Researchers adjusted the chamber's temperature and relative humidity to match conditions on Mars. While the researchers were able to create clouds at the frigid temperatures typically found on Mars, they discovered that cloud formation in such conditions required adjusting the chamber's relative humidity to 190 percent - far greater than cloud formation requires on Earth.
    
The finding could help improve conventional models of the Martian atmosphere, many of which assume that Martian clouds require humidity levels similar to those found on Earth, researchers said.
    
"A lot of atmospheric models for Mars are very simple," said Dan Cziczo, Professor of Atmospheric Chemistry at Massachusetts Institute of Technology (MIT).
    
"They have to make gross assumptions about how clouds form: As soon as it hits 100 per cent humidity, boom, you get a cloud to form. But we found you need more to kick-start the process," said Cziczo.
    
Cziczo said the group's experimental results will help to improve Martian climate models, as well as scientists' understanding of how the planet transports water through the atmosphere.
    
The team conducted most of the experiments in 2012 at the Aerosol Interaction and Dynamics in the Atmosphere (AIDA) facility - a former nuclear reactor that has since been converted into the world's largest cloud chamber.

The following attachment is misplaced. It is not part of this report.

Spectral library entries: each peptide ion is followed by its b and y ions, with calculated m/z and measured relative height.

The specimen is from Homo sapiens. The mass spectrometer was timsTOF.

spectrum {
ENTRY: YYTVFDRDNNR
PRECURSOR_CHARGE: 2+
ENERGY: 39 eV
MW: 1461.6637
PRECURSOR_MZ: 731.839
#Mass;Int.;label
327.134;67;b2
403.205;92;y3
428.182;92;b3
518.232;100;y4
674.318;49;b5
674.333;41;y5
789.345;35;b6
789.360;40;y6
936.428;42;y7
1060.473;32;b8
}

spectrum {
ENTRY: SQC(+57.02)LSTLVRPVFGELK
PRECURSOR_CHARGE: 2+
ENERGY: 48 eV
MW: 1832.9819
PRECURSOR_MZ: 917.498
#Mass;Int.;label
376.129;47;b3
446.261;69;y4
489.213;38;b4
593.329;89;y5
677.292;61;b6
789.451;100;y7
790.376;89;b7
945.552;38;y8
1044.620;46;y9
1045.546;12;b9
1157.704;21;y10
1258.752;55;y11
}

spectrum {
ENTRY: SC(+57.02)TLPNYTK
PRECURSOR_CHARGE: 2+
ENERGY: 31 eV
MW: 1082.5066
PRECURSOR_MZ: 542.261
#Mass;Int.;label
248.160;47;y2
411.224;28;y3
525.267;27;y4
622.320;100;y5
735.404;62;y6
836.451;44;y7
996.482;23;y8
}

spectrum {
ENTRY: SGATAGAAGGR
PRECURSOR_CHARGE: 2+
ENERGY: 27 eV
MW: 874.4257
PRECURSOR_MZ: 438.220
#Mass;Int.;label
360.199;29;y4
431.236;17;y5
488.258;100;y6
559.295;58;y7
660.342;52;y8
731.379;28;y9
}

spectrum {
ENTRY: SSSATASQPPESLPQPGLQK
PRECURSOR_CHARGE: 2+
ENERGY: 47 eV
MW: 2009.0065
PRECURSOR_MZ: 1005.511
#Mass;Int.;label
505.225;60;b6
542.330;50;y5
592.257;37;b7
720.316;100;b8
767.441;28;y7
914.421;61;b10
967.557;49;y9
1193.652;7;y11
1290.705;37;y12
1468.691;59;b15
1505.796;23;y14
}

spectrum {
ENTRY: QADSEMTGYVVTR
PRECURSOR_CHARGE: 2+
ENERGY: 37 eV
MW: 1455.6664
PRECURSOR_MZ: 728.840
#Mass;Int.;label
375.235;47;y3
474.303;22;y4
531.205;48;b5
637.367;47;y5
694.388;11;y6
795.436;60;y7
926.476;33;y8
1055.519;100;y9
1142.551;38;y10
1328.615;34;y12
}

The team first pumped all the oxygen out of the chamber, and instead filled it with inert nitrogen or carbon dioxide — the most common components of the Martian atmosphere. They then created a dust storm, pumping in fine particles similar in size and composition to the mineral dust found on Mars. Much like on Earth, these particles act as cloud seeds around which water vapour can adhere to form cloud particles.
    
After "seeding" the chamber, the researchers adjusted the temperature, first setting it to the coldest temperatures at which clouds form on Earth.
    
Throughout the experiment, they cranked the temperature progressively lower, eventually stopping at the chamber's lowest setting, around minus 49 degrees Celsius — "a warm summer's day on Mars," Cziczo said.
    
By adjusting the chamber's relative humidity under each temperature condition, the researchers were able to create clouds under warmer, Earth-like temperatures, at expected relative humidities.
    
Over a week, the group created 10 clouds, with each cloud taking about 15 minutes to form. The chamber is completed insulated, so the researchers used a system of lasers, which beam across the chamber, to detect cloud formation.
    
The study was published in the Journal of Geophysical Research: Planets.

(Agencies)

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